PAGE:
Pakistan’s first lady’s veil unveils social biases
As the world recently watched one of Pakistan’s most recognized faces, Imran Khan, taking oath as the nation’s 22nd prime minister, it also saw a fully shrouded lady standing next to him holding a rosary in her hand. That was Bushra Khan, Imran Khan’s wife, who is now representing Pakistani women as their first lady.
It is important to examine the choice of apparel of Bushra Khan and the message it sends to the international community with regard to what is now popularly hailed as “Naya” (new) Pakistan.
The image of Pakistani women
Pakistan can rightly claim to have made impressive advances when it comes to women’s empowerment and gender rights. The country boasts women leaders in various fields, from politics, education and medicine to arts, literature and films. Pakistani women have made their mark even in excessively male-dominated areas like the military, police and aviation.
Renowned political leaders include the late two-time Prime Minister Benazir Bhutto, as well as others like Fatima Jinnah and Begum Rana Liaqat Ali Khan.
Numerous women officials in the nation’s diplomatic corps, administrative services and judiciary have served the country with distinction.
Despite the advances, the general situation of common women in Pakistan appears anything but enviable. They are mostly confined to the households of their fathers or husbands; they don’t have proper access to education and healthcare; they often end up as victims of male pride and family honor, among other things.
There are multiple reasons for their low status. One of the most obvious, particularly for the West, is the practice of covering themselves behind veils.
Veil: by force or by choice?
In the West, it is generally assumed that the veil is the symbol of male domination of women. And that the practice creates hurdles for women when it comes to their free movement, as well as causes some health and security hazards.
Whether or not Islam prescribes a hijab or just a modest dress for Muslim women is still a controversial subject. If we look at the various regions of the Muslim world, the practice seems to be more cultural than religious. It took a long time for Europeans to understand that a woman might choose to wear a veil not just due to coercion, by family and society, but also, sometimes, of her own free will.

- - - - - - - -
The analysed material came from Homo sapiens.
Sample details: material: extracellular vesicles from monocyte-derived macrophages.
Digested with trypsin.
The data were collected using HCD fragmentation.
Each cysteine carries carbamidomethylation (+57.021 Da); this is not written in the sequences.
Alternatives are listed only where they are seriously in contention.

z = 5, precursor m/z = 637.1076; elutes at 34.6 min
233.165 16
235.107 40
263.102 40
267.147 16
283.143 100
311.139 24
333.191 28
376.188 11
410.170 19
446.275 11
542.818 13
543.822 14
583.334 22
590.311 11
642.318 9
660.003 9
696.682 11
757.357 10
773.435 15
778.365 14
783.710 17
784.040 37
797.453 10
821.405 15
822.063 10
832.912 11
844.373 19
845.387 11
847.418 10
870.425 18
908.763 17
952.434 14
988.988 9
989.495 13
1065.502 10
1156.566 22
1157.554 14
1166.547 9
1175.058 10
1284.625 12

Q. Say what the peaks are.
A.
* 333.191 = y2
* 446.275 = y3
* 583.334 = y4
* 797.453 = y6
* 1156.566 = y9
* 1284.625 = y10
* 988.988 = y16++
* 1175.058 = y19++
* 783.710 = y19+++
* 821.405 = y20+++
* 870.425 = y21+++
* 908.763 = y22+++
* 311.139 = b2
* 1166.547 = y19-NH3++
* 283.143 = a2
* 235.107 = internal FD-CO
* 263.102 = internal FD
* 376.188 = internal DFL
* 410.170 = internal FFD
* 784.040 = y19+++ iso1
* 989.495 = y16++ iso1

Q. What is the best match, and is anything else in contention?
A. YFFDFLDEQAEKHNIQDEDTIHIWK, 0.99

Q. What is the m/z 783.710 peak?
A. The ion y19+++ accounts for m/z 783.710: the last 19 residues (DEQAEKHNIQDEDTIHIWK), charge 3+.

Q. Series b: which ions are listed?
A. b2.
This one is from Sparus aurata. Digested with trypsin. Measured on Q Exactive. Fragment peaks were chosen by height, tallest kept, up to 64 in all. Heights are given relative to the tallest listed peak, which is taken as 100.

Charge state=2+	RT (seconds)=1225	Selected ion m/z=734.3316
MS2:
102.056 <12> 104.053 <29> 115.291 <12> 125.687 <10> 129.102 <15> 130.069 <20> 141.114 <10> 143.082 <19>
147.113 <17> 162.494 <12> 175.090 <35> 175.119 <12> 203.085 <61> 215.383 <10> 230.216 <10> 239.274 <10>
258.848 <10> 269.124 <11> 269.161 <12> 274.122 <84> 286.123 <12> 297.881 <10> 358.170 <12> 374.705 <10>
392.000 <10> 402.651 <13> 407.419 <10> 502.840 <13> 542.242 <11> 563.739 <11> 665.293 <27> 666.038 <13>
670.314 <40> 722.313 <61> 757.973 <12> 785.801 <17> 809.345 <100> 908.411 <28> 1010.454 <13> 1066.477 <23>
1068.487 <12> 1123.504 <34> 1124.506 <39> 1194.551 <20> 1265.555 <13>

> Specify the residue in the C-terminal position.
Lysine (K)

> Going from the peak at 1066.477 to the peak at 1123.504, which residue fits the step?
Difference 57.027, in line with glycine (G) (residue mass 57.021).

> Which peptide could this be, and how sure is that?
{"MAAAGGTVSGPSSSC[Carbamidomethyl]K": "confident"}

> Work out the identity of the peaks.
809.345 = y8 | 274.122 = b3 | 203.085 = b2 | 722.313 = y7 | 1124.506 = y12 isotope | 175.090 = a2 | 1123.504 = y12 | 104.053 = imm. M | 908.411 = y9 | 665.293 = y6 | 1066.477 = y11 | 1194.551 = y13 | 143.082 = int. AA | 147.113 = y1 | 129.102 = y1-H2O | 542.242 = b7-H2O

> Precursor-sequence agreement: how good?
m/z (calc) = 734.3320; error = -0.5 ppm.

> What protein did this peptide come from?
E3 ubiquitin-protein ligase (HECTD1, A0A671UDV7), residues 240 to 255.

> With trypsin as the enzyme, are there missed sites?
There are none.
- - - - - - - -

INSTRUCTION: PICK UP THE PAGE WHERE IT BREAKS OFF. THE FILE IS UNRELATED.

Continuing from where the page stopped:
Still, the old idea that the veil is not a symbol of emancipated and liberal women still lingers.
Veiling Pakistani style
Bushra Khan’s veil, however, is not Pakistani in its style. Women in the South Asian nation usually wear a chador, a large piece of cloth that is wrapped around the head and upper body leaving only the face exposed, or a dupatta, a head cover or scarf made of silk or muslin.
Fatima Jinnah, the sister of Pakistan’s founding father Muhammad Ali Jinnah, also covered just her head.
Former first ladies like Begum Rana Liaqat Ali accompanied their husbands on their foreign trips wearing modest clothing and even actively participated in social and cultural movements.
Furthermore, Begum Rana Liaqat Ali founded the All Pakistan Women Association (APWA) to ensure that women have equal opportunities to work in almost all fields of life.
The next prominent first lady of Pakistan was Begum Viqar-un-Nisa Noon, an Austrian by birth and the wife of former Prime Minister Feroze Khan Noon (1956-1957).
She actively participated in almost all fields of life, and after her husband’s death, she continued to live in Pakistan and served as a federal minister for tourism and culture.
Ex-Prime Minister Zulfiqar Ali Bhutto’s wife, Nusrat, also played a prominent role to promote the cause of Pakistani women. She initiated many programs for women’s empowerment.
Bushra Khan has now stepped into the shoes of these women. But the new first lady has adopted what looks like a North African-style veil, which even hides her face.
The big question is whether this covering would be viewed as a choice she made, for personal reasons, without any coercion or a conservative and hindering object.
Bushra Bibi’s Background
Bushra Khan hails from a well-known Wattoo family from Dipalpur in the vicinity of Pakpattan, the home of the distinguished Sufi saint Baba Fariduddin Ganj-i-Shakar.
The Wattoos claim that they were converted to Islam by this saint; so they have a special reverence for him. Bushra Khan was married to Khawar Farid Maneka, who belonged to another clan of the Wattoos, the Maneka.
The Manekas lived in Pakpattan and were closely associated with the descendants of the Sufi saint. Bushra’s father-in-law was a federal minister in the previous Pakistani government, run by Nawaz Sharif’s PML-N party. Her ex-husband was a civil servant in the customs department and had the reputation of being corrupt and greedy.
Bushra was drawn to the shrine of Baba Farid and started practicing Sufi rituals in healing and comforting people in distress. She became know as “Pinky Peerni,” the pink guide.
Bushra Khan is a practicing Sufi Muslim and never meets any male stranger without the veil or leaves her house without it. Yet, most viewers watching Imran Khan’s swearing-in ceremony were shocked at her attire in today’s “modern world.” They even criticized Imran Khan’s sartorial choice as not befitting the position he now holds.
Some commentators, however, were of the view that women should be left alone when it comes to what they choose to wear.
Choices made free of coercion are indeed the road to happiness and freedom. But it will be interested to see whether the world will look at Bushra Khan’s dress through this lens or in the image of a “suppressed Muslim woman” when she accompanies her husband to visits abroad.
Author: Kishwar Mustafa (sm)
Date06.09.2018 | 8:43
TagsBegum Rana Liaqat Ali, Benazir Bhutto, Bushra Khan, Discrimination, Fatima Jinnah, Imran Khan, Pakistan, social biases